NF-κB in Mammary Gland Development and Breast Cancer

  • Yixue Cao
  • Michael Karin
Article

Abstract

Nuclear factor of κB (NF-κB) is a group of sequence-specific transcription factors that is best known as a key regulator of the inflammatory and innate immune responses. Recent studies of genetically engineered mice have clearly indicated that NF-κB is also required for proper organogenesis of several epithelial tissues, including the mammary gland. Mice have shown severe lactation deficiency when NF-κB activation is specifically blocked in the mammary gland. In addition, there are strong suggestions that NF-κB may play an important role in the etiology of breast cancer. Elevated NF-κB DNA-binding activity is detected in both mammary carcinoma cell lines and primary human breast cancer tissues.

NF-κIKKα mammary gland development cyclin D1 breast cancer 

Preview

Unable to display preview. Download preview PDF.

Unable to display preview. Download preview PDF.

REFERENCES

  1. 1.
    S. Ghosh and M. Karin (2002). Missing pieces in the NF-κB puzzle. Cell 109(Suppl):S81-S96.PubMedGoogle Scholar
  2. 2.
    M. Karin and A. Lin (2002). NF-κB at the crossroads of life and death. Nat. Immunol. 3:221–227.PubMedGoogle Scholar
  3. 3.
    D. M. Rothwarf and M. Karin (1999). The NF-κB activation pathway: A paradigm in information transfer from membrane to nucleus. Sci. STKE 1999:RE1.PubMedGoogle Scholar
  4. 4.
    M. J. May and S. Ghosh (1997). Rel/NF-κB and IκB proteins: An overview. Semin. Cancer Biol. 8:63–73.PubMedGoogle Scholar
  5. 5.
    I. Verma, J. Stevenson, E. Schwarz, D. Van Antwerp, and S. Miyamoto (1995). Rel/NF-κB/IκB family: Intimate tales of association and dissociation. Genes Dev. 9:2723–2735.PubMedGoogle Scholar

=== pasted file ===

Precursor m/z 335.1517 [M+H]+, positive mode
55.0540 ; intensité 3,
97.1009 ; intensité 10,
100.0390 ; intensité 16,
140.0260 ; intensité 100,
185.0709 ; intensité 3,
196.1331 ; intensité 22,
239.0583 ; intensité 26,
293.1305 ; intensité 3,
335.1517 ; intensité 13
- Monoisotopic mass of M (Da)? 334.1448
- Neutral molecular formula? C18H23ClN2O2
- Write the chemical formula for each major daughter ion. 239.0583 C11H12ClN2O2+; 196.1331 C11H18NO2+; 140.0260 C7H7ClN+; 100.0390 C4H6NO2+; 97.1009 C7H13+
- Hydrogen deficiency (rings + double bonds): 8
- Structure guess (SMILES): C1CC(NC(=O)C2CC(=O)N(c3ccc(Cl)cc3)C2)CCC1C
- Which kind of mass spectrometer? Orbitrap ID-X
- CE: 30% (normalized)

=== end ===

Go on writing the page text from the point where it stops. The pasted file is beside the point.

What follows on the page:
6. 6.
    M. Karin and Y. Ben-Neriah (2000). Phosphorylation meets ubiquitination: The control of NF-[κ]B activity. Annu. Rev. Immunol. 18:621–663.PubMedGoogle Scholar
  7. 7.
    E. Dejardin, N. M. Droin, M. Delhase, E. Haas, Y. Cao, C. Makris, et al. (2002). The lymphotoxin-beta receptor induces different patterns of gene expression via two NF-κB pathways. Immunity 17: 525–535.PubMedGoogle Scholar
  8. 8.
    H. Pahl (1999). Activators and target genes of Rel/NF-κB transcription factors. Oncogene 18: 6853–6866.PubMedGoogle Scholar
  9. 9.
    M. Karin, Y. Cao, F. R. Greten, and Z. W. Li (2002). NF-κB in cancer: From innocent bystander to major culprit. Nature Rev. Cancer 2:301–310.Google Scholar
  10. 10.
    B. Rayet and C. Gelinas (1999). Aberrant rel/nfkb genes and activity in human cancer. Oncogene 18:6938–6947.PubMedGoogle Scholar
  11. 11.
    T. Gilmore, M. Koedood, K. Piffat, and D. White (1996). Rel/NF-κB/IκB proteins and cancer. Oncogene 13: 1367–1378.PubMedGoogle Scholar
  12. 12.
    L. Hennighausen and G. W. Robinson (2001). Signaling pathways in mammary gland development. Dev. Cell 1:467–475.PubMedGoogle Scholar